Politicians lay blame after narrowly-averted power cuts highlight energy security issues

We were warned about power cuts and it was touch-and-go, but we got through the coldest day of the year without them - just.

Cuts and a grid emergency were avoided thanks to thousands of Kiwis doing their bit to reduce power use, along with industrial users dialling back demand and generators feeding as much electricity into the grid as possible.

Transpower has thanked New Zealanders for their efforts, but this morning's close call highlights a bigger issue with our energy security.

Record-cold May temperatures prompted a plea from Transpower for Kiwis to curb their power use - and the country stepped up to the challenge.

"They ultimately got us through what was a very tight part of the energy market this morning," said Energy Minister Simeon Brown.

Electricity demand peaked at 7:50am on Friday morning - Transpower says it almost dipped into the excess power supply it keeps as a buffer.

So why is our power system struggling to cope when it's not even winter yet? Well, it has to do with our transition to more renewable generation.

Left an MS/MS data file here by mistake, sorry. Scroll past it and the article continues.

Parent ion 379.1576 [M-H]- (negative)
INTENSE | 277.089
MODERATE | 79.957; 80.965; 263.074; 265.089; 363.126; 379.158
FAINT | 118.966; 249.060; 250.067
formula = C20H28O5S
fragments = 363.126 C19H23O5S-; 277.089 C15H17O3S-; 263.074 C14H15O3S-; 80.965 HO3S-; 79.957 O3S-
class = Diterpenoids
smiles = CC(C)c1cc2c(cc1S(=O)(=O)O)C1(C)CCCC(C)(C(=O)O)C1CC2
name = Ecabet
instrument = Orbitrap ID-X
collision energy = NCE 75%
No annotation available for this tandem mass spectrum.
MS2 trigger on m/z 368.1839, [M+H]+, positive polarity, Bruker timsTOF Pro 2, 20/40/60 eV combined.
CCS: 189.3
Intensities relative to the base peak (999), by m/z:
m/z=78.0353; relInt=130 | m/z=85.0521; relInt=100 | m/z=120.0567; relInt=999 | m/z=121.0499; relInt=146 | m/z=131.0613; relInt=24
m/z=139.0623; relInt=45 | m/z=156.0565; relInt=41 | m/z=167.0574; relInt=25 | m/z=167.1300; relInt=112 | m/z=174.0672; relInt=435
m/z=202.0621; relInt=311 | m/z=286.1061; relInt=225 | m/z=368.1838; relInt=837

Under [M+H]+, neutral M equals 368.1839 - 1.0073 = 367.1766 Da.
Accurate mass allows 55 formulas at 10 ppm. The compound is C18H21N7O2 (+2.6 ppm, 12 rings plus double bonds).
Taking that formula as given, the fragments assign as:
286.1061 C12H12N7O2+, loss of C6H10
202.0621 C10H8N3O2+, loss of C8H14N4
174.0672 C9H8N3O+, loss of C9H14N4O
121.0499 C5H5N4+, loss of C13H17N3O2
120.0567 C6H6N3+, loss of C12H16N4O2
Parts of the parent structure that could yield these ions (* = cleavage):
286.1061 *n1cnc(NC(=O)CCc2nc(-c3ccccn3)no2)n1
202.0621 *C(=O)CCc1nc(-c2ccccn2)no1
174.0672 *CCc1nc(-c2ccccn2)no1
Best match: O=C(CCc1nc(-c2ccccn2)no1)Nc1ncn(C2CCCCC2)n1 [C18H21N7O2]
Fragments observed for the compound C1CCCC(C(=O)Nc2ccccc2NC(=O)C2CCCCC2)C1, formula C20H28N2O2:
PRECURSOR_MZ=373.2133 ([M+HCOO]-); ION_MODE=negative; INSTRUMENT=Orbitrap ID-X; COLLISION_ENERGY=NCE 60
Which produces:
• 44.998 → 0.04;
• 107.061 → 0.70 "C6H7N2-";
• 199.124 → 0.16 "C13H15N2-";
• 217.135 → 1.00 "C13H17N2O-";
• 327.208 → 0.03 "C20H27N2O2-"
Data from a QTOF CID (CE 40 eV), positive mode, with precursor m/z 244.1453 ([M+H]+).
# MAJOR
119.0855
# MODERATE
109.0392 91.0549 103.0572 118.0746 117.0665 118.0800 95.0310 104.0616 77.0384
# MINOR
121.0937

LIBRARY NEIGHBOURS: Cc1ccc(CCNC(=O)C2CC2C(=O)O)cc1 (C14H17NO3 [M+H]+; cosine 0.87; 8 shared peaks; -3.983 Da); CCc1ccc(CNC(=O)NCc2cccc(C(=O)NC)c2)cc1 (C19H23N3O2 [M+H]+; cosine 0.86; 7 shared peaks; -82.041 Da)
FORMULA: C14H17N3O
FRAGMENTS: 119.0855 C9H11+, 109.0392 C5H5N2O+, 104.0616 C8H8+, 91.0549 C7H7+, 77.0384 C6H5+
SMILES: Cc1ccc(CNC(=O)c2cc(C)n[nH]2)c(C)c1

"Often cold is correlated with still times so it's colder and there's less wind, and we've been saying for some time as Transpower we need more fast-start capacity," Transpower CEO Alison Andrew said.

Transpower said that could mean gas-powered plants, or batteries, to fill sharp peaks when it's cold.

There's also the issue of dry years - since hydropower makes up around 70 percent of our electricity generation.

"Going forward, what are we going to do to replace that long-term deep storage? You need something big that can run efficiently for months," Andrew said.

Labour says the Government has not only stopped work on its Lake Onslow battery scheme, but also cut funding for other renewable storage options.

"It's gone back in to pay for tax cuts and it is putting New Zealand's energy security at risk. It is that kind of backwards thinking that is a real problem for New Zealand," Labour's energy spokeswoman Megan Woods warned.

But Brown said Labour scared off investors with its ban on new oil exploration, threatening energy security.

"That's why we've seen a 30 percent reduction in production just this year because we aren't having that upstream investment so we want to encourage that upstream investment," he said.

Meanwhile plenty of Kiwis are taking energy security into their own hands, like retired chartered accountant Mike Campbell, who's moving into a retirement village where he's installed solar panels.

He would love to see the Government help young people install solar and battery systems.

We asked the Minister if he'd consider that - and it doesn't look like it'll be happening any time soon.